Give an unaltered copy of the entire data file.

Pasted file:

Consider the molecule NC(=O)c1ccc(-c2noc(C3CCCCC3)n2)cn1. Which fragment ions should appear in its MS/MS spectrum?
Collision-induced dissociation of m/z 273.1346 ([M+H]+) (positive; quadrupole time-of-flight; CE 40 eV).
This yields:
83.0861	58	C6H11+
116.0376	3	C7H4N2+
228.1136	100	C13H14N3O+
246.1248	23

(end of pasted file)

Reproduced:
Consider the molecule NC(=O)c1ccc(-c2noc(C3CCCCC3)n2)cn1. Which fragment ions should appear in its MS/MS spectrum?
Collision-induced dissociation of m/z 273.1346 ([M+H]+) (positive; quadrupole time-of-flight; CE 40 eV).
This yields:
83.0861	58	C6H11+
116.0376	3	C7H4N2+
228.1136	100	C13H14N3O+
246.1248	23